Now, one thing to know about me is that I always go for the most complicated solution first. It's a part of my nature and something I have to plan around. So once I start planning a new intervention for myself, I keep in mind another Extreme Programming maxim: Do the simplest thing that could possibly work. Add complexity only when needed.
If I want to reduce the trivial information entering my life, then one way to do that may be to adopt a goal so large that it does not allow room for trivia to grow or collect. During the years when I was getting my master's and working full-time, I found that I almost naturally prioritized what was important and what was trivial. Can I do something similar in this case?
Perhaps. During some goal-setting exercises last year, I read Mark Forster's book How To Make Your Dreams Come True (available free as a Microsoft Word download here) and one of his own goals was "spaciousness." For whatever reason, that word resonated with me. I also wanted to feel spaciousness in my schedule, in my physical surroundings, in my head. Clutter-free, room to move, breathing space -- all inadequate to describe the feeling of spaciousness that I desire, but they're a place to start.
So one way I could employ a goal of spaciousness to reduce my information hoarding would be to ask myself a question of every piece of information: Will this add more spaciousness to my life?
This is not the question I tend to ask of most bits of information in my life. I usually ask, Is this interesting? Would this be fun to read? Would this make me look smart and knowledgeable? And usually, the answer is yes, of course, please, bring it on, more, MORE, MORE.
But keeping in mind that people rarely access their personal information stores -- and I will be no different from anyone else -- then the spaciousness question may serve a useful filtering function. Spaciousness is a deeper, wider, longer-term ideal I want to welcome into my life; I am hoping it will naturally crowd out the bright shiny objects that are of temporary interest only and that serve only to steal time from my future.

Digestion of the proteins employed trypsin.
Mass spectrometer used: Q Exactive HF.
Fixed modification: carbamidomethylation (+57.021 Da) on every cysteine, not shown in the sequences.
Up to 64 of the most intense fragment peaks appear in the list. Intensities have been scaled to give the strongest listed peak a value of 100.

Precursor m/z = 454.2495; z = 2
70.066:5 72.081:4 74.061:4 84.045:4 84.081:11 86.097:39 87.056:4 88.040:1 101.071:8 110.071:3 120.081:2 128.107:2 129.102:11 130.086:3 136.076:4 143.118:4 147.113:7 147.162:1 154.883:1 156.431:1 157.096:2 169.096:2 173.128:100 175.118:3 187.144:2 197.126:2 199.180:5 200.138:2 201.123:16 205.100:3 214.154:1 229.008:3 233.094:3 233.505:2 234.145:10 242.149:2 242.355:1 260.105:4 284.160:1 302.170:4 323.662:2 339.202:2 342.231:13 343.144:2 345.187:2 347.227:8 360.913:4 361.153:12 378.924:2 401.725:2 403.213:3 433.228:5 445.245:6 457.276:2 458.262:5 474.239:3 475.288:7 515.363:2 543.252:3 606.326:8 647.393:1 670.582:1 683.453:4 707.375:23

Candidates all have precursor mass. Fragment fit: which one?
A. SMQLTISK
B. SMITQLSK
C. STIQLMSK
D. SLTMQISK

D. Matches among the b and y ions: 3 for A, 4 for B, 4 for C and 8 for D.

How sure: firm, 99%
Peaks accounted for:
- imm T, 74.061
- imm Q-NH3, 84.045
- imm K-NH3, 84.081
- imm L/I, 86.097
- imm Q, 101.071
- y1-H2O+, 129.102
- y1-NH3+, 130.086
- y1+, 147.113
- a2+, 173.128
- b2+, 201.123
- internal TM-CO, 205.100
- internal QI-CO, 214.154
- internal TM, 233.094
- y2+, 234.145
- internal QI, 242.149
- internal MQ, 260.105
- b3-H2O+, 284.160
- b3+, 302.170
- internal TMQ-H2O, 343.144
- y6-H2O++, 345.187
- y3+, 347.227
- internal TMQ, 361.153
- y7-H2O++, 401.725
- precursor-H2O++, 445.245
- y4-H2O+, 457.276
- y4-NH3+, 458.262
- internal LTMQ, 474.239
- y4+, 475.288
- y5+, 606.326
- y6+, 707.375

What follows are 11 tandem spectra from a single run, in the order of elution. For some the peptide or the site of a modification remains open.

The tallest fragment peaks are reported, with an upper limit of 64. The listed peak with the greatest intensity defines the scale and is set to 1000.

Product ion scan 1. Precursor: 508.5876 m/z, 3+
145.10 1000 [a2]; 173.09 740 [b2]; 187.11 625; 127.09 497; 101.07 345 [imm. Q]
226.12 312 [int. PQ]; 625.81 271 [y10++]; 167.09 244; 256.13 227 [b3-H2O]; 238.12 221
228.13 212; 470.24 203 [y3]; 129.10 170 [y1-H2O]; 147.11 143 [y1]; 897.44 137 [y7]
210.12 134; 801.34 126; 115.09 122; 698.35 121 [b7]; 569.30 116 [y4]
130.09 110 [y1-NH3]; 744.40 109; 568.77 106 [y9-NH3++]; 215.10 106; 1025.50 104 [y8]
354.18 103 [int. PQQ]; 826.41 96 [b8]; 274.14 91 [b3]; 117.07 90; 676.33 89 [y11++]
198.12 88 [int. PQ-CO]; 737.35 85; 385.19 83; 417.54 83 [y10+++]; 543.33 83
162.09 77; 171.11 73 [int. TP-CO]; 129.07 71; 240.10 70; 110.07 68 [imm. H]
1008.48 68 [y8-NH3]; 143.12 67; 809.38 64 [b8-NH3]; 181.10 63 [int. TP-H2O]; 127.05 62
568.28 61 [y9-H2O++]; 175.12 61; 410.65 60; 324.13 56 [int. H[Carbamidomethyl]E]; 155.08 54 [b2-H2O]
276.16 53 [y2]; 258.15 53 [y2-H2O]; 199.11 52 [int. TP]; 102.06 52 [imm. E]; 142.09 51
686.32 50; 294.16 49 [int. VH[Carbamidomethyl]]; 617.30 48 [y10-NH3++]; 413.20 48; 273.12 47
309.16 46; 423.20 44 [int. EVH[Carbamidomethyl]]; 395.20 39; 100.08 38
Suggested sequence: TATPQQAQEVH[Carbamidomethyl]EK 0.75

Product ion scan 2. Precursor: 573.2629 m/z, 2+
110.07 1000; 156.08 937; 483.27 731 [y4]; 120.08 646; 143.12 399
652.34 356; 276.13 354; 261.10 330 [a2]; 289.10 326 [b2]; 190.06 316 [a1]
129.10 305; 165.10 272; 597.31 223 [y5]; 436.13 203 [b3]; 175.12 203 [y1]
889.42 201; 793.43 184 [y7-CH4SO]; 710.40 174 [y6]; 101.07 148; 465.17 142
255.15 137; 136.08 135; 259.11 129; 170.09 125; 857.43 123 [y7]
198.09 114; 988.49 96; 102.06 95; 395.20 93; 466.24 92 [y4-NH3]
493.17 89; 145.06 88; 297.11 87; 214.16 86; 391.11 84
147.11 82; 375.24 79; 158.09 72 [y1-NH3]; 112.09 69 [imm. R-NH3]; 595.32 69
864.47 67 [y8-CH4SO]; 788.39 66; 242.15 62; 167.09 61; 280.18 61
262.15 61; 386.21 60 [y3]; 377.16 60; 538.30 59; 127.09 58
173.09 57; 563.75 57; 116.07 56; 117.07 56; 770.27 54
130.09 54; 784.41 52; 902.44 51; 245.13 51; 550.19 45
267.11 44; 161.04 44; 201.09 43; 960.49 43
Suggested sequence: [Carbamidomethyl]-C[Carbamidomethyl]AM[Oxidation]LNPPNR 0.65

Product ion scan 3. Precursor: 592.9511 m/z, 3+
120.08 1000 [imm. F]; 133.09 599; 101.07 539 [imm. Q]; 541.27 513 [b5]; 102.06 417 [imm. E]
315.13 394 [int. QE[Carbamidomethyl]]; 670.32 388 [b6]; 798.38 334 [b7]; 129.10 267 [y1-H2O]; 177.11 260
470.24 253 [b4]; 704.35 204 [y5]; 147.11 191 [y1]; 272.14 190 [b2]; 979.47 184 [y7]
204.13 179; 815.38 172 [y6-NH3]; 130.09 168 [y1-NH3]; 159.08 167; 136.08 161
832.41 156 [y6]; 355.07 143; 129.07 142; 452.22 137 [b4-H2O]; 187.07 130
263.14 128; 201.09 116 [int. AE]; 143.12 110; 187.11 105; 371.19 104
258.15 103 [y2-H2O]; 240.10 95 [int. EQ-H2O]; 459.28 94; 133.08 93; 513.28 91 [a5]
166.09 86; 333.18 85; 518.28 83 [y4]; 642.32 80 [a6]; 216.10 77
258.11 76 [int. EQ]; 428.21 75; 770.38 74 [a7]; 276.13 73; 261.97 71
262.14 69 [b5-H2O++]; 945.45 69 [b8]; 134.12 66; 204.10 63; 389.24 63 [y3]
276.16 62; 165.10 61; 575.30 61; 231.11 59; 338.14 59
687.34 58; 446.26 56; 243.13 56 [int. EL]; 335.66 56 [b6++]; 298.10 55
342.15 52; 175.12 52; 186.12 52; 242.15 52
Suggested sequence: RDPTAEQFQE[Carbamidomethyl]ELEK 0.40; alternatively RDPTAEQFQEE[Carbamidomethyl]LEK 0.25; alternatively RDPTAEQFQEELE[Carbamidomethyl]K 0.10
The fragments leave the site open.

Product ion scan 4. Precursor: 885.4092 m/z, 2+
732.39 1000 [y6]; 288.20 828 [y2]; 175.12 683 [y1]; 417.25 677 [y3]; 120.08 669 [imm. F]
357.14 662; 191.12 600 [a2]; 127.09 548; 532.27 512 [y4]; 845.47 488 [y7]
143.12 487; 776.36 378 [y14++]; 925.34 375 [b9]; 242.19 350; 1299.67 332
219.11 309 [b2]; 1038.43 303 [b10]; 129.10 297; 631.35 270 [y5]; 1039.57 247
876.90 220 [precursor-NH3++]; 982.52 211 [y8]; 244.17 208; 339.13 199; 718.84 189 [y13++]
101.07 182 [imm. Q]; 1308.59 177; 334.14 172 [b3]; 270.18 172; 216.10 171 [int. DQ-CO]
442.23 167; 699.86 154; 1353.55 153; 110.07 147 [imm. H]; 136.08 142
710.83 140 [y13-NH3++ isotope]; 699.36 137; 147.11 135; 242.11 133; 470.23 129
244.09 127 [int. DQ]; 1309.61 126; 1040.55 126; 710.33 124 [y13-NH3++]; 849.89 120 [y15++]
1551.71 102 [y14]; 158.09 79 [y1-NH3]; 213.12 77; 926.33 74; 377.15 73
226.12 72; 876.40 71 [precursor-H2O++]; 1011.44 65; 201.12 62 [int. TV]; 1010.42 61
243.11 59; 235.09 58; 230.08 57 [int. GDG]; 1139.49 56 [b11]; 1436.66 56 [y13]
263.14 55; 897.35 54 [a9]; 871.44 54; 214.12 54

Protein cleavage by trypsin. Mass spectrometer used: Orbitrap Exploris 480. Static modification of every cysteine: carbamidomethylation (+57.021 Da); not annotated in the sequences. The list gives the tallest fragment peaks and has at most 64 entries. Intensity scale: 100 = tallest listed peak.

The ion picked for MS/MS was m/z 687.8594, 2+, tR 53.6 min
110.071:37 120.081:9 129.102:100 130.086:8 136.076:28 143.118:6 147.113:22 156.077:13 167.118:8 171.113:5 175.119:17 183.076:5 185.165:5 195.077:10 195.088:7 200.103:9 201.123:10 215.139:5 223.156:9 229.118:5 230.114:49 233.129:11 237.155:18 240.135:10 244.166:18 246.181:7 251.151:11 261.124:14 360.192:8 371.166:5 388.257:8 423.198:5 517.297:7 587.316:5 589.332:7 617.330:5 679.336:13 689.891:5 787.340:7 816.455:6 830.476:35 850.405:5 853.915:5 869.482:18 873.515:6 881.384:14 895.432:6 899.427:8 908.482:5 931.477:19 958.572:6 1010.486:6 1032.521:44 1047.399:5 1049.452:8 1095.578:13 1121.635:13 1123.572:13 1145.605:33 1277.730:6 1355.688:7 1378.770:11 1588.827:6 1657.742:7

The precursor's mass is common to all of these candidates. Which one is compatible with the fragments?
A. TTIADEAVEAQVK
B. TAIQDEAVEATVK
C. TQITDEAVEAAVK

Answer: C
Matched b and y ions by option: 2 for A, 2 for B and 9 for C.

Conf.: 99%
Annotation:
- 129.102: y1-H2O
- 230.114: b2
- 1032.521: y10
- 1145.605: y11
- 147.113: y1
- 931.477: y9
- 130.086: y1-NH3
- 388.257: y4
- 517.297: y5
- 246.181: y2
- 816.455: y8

Also, asking this single question is simple and easy to remember. I will, of course, have to rouse myself out of my web-reading trance to ask the question until the question becomes more of a habit.
I tried it out a few times today already. I was scanning an email newsletter, clicked on a link that looked interesting, and almost sent the article to my Kindle to read later, when I thought to ask myself the question. The answer came back immediately: No.
I rather regretfully passed on the article, and forgot all about it till I wrote that paragraph. If I really want to read it later, it's available on the web. Until then -- let the bits go.
Ah, but Mike!, you cry (I hear you out there, crying): what about information you do want to keep? Howsomever will you handle such items, pray tell?
The next (and, I hope, last) post in this series will round up several methods for thinking about and managing your growing information piles. I fear it may turn into another corker of an omnibus blessay, but then I do this research so you don't have to.
And yes, I know it's amusingly ironic that I'm creating yet more information about managing information. But to quote my favorite tech writer, Andy Ihnatko, "I am but an imperfect vessel for the perfection of the universe."